No, I’m not referring to the horror film with the cop-out ending, but to a new psychological thriller that hit theatres in both New York and LA two weeks ago. Descent is a new movie directed by Talia Lugacy and starred and produced by Rosario Dawson in which has said to be her best role yet. Rosario Dawson’s character Maya is at a school party where she meets Jared, an awful football player though self-proclaimed to be the next big thing. Somehow he catches her attention, and flattered by his overbearing and creepy compliments agrees to go on a “real” date with him. Good conversation, mild attraction in the air, and she’s back at his apartment where he fixes her wine and they make out. Typical good date, right?


When his hands slide south, she hesitates and takes them away. He laughs a little but seems to be in his own world and before you know it, he’s ripping off her underwear, holding her arms back and raping her. The camera casts a soft light – closeup on the two of their faces, him still kissing her, her screams muffled by her slip, it becomes fuzzy just a little as his hair hides both their faces until she gives up laying there while he whispers racial slurs in her ear. Though it’s hard to make out through her screams and his groans, you’re sitting there scratching your head wondering ‘Is he really saying this?’ And wanting to turn your face but is paralyzed staring at Dawson’s pain.

The movie then moves forth to her isolation and her painful sorrow. She meets a man by the name of Adrian, a gorgeous Afro Latin DJ who knows the ins and outs of the club scene and introduces Maya to its dazzling and misguided life. Here she hides her pain through various men (and women) cocaine, and chainsmoking. When she goes back to school as a TA, she finds Jared in one of her classes and vows to seek revenge.

NYTimes has compared her acting to that of Hilary Swank’s in ‘Boys Don’t Cry’. Which truth be told, is a bit of a stretch. I love love love Rosario Dawson from the terrible movies of Pluto Nash to the greats of Kids and the 25th Hour. However, Hilary Swank gave birth to a new character, Brandon, who is quite literally unforgettable. That said, Rosario Dawson’s character Maya had such a quiet pain that you held your breath every moment she was on screen. She did this movie and her character justice, for if it had been anyone else the film wouldn’t have been half as powerful.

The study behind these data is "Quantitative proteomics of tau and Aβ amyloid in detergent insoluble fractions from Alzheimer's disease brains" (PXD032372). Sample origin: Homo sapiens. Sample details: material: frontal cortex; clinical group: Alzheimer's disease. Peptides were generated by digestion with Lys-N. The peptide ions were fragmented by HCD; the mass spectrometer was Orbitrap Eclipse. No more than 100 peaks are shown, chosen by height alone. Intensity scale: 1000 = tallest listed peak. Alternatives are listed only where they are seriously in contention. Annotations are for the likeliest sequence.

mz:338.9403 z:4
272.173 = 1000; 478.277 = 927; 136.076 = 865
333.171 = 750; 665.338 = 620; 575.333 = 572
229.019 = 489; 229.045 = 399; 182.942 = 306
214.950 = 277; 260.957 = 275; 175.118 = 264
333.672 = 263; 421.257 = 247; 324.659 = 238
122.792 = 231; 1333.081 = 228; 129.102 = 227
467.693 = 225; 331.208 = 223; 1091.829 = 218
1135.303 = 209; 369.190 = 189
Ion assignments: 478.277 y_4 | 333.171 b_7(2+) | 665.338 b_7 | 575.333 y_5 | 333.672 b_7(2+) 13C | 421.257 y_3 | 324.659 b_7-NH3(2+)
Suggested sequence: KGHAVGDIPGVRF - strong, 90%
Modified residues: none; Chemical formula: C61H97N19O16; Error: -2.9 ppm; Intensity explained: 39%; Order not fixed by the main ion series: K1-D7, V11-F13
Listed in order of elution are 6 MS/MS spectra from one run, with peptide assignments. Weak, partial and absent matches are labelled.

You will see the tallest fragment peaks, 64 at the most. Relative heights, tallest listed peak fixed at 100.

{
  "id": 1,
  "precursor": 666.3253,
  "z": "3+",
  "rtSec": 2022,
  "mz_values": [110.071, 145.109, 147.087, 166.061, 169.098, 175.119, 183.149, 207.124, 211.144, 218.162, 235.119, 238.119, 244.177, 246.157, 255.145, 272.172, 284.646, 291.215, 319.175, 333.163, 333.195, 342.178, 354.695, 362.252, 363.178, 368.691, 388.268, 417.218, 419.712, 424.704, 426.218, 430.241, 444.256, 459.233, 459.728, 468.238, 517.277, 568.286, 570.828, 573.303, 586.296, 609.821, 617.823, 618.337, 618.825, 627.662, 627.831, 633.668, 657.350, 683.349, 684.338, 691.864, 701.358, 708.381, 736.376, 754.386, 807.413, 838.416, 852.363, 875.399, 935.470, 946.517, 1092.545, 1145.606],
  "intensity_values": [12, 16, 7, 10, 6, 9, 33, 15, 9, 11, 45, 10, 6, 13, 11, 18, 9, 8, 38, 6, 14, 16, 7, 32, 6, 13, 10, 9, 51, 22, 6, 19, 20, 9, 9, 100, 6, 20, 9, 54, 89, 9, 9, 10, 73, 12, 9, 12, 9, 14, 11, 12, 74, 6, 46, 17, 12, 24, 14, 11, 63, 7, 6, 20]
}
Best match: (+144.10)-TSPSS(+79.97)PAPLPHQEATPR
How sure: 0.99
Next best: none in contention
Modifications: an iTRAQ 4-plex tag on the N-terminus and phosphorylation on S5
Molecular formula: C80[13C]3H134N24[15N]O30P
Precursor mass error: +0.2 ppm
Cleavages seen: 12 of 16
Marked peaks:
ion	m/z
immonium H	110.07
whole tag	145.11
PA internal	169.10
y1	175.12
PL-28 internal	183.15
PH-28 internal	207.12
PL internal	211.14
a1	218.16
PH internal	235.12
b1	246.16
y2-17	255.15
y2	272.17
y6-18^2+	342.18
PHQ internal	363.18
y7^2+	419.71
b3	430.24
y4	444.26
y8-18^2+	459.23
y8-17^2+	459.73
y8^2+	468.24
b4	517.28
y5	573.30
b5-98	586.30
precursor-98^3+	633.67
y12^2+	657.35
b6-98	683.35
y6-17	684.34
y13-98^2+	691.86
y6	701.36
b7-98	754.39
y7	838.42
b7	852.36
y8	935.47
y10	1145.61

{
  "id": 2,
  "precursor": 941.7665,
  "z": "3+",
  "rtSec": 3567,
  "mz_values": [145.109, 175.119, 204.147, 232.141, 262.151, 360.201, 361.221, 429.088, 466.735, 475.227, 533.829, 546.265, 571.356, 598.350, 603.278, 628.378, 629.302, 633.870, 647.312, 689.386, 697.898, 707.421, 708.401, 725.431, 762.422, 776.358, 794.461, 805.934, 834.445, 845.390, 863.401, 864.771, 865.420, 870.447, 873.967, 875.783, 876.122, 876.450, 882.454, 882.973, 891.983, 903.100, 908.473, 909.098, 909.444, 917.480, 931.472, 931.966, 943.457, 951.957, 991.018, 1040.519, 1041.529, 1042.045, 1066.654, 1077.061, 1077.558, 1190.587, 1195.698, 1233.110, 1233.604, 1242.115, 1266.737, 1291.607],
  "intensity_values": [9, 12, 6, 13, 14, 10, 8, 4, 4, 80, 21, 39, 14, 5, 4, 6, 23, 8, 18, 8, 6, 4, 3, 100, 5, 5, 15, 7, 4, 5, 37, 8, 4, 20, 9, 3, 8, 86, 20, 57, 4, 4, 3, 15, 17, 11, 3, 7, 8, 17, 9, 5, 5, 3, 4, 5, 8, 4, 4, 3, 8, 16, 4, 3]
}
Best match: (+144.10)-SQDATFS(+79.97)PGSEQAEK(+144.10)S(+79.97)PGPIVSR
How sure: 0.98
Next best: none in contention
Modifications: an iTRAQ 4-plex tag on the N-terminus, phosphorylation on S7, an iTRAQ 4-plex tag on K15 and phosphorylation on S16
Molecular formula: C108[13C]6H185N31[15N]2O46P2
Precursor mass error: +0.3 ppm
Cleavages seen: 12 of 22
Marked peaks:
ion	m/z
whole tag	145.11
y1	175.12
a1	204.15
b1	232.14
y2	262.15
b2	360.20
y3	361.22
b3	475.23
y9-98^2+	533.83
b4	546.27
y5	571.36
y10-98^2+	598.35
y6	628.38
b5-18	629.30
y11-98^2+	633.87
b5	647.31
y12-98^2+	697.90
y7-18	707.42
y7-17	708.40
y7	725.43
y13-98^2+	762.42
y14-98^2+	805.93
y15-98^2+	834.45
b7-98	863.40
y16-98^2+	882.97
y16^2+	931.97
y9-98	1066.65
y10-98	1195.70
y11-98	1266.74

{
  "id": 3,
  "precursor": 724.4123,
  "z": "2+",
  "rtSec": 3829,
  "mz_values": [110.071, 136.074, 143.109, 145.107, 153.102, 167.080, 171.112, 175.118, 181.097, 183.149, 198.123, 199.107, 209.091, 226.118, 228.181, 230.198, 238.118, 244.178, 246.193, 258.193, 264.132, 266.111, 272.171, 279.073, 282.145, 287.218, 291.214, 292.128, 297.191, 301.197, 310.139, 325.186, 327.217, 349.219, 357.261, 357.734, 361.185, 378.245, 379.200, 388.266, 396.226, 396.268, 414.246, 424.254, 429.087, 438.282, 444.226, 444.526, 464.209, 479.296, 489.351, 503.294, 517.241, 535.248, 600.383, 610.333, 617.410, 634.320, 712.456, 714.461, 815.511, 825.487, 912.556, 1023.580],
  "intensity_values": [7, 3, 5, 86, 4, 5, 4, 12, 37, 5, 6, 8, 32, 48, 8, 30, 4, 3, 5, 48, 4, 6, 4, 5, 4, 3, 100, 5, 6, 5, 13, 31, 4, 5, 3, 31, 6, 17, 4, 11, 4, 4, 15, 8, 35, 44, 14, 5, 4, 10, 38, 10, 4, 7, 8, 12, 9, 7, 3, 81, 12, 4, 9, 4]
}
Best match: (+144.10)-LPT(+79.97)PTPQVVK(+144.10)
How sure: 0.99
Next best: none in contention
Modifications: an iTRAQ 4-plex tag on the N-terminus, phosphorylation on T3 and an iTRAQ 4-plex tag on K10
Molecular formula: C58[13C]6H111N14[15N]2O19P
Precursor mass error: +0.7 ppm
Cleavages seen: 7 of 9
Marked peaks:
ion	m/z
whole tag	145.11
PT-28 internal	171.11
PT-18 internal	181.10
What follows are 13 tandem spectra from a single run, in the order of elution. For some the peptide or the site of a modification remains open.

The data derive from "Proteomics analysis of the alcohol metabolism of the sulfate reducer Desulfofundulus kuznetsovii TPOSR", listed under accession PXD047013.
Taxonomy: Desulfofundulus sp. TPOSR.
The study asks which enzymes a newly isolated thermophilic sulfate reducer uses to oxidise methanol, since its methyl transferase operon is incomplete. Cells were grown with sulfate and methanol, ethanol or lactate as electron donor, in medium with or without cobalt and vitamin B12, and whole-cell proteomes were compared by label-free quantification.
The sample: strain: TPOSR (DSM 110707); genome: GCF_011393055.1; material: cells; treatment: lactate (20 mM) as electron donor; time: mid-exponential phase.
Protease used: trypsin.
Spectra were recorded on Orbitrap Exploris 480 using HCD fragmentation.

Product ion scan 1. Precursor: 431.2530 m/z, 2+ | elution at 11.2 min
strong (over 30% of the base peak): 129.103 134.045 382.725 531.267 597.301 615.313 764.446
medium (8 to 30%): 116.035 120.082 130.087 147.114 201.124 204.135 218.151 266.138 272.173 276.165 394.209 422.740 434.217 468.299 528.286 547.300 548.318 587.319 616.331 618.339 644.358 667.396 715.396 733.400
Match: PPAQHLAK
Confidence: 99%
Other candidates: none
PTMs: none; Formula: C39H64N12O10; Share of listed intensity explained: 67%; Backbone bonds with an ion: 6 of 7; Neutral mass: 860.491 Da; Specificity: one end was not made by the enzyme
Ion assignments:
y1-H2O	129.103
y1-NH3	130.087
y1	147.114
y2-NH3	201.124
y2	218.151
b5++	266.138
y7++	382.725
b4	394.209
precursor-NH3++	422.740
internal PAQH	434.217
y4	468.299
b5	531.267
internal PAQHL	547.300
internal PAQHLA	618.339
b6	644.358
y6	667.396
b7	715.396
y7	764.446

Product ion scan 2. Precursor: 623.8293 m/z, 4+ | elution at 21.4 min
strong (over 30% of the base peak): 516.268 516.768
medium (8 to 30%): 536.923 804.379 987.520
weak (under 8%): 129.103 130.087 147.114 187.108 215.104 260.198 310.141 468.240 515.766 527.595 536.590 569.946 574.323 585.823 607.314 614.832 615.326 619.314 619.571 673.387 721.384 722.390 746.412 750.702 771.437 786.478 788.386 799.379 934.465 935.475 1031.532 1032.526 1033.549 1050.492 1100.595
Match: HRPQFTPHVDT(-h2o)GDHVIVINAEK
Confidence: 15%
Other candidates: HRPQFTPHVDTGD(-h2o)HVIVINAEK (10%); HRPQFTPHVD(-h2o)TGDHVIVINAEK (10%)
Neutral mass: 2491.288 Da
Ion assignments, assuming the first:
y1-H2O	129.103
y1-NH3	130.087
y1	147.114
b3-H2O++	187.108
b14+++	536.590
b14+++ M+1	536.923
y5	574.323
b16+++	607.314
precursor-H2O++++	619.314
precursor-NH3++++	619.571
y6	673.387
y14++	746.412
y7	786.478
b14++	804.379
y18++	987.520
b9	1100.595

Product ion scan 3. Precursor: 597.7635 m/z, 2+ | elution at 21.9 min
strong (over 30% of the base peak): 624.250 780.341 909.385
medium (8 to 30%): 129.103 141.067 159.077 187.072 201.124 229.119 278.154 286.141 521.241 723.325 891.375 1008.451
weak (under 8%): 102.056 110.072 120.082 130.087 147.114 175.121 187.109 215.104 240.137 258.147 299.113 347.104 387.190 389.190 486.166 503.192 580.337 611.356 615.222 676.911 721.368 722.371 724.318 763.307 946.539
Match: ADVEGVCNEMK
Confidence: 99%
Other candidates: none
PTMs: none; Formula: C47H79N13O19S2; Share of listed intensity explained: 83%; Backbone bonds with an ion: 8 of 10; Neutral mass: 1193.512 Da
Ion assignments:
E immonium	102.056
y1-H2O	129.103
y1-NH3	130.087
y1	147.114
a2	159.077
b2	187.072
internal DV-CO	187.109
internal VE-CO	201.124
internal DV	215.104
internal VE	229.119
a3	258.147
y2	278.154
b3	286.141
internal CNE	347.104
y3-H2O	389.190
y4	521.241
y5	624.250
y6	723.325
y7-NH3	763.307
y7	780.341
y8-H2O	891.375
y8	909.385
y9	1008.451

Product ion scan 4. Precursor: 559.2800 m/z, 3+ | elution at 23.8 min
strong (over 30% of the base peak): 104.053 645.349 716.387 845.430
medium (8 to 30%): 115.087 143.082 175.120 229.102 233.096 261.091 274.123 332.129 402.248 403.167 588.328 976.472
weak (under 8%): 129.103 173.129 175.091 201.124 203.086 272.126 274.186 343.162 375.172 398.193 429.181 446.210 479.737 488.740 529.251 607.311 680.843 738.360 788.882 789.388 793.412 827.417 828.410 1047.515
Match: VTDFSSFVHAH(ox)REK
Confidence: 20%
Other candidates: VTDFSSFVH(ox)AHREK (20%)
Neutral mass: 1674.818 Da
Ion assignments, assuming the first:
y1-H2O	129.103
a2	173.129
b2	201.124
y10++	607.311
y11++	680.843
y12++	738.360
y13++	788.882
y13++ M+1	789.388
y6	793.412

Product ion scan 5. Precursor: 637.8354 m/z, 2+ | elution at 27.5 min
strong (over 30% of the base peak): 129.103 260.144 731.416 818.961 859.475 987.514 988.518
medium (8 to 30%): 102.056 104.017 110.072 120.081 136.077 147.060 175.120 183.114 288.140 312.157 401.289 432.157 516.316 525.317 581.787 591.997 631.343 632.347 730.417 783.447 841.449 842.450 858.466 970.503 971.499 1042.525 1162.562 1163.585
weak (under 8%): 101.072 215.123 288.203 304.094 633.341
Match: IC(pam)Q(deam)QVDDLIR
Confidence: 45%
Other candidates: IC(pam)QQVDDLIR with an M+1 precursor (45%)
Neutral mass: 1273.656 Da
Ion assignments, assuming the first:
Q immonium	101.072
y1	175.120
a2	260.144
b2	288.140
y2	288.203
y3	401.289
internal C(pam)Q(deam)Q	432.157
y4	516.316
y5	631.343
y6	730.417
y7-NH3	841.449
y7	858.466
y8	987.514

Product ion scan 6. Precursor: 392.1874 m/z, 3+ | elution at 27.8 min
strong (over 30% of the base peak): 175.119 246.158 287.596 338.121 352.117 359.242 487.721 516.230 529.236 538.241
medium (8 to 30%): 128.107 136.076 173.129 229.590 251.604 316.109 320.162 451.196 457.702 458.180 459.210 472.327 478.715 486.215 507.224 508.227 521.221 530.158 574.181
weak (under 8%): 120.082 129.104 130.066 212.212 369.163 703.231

Aside from the acting and the plot, the script was a bit generic. Maya was a plain, underdeveloped woman who was unusually predictable in her actions, and unfortunately a bit naive. Though the Director herself commented on how this was sadly, a common story, I was still hoping for a little more. I wanted to get intimate with Maya, I wanted to know who she was before I saw her break, I wanted to know what justified her actions. Instead I got a girl going through the motions, rooting for her nonetheless but was rather detached from the character. In fact, i didn’t particularly like anyone in this movie. Even her martyr Adrian, who is certainly an eyeful, left a bad impression for the “fast life” seemed cliche and rather disgusting. I got annoyed as a viewer and wished the writing had gotten more creative. Instead of falling into the pitiful trap – I’m in pain, now I’m doing drugs to escape, yeah we’ve heard this all before. But you’re an artist, create a less generic scenario! I think she could’ve used this time to have molded Maya’s character.

I also wasn’t particularly fond with the dealings of race in this movie. In all reality, Maya could’ve been a white woman just the same. But there is something to be said of Maya being black, brown, mixed, Latina, insert racial identity here, and getting raped by an overpriveleged white boy and him “getting away with it”. If it weren’t for the mumbled racial slurs during the rape scene, you might’ve thought the writers forgot that Maya was a person of color all together!

What people do not know is that the revenge scene is what got everyone talking and not so much Rosario’s rape scene in this movie. It is compared to the French movie “Irreversible” so let that be your warning. But hey, see it for yourself — and you can definitely wait for it on video.

Oh and I’m a girl who’s all about moments in movies. The good thing about this movie is that it’s full of them! Small gestures, long blinks, biting of lips really adds to both the character and the movie itself.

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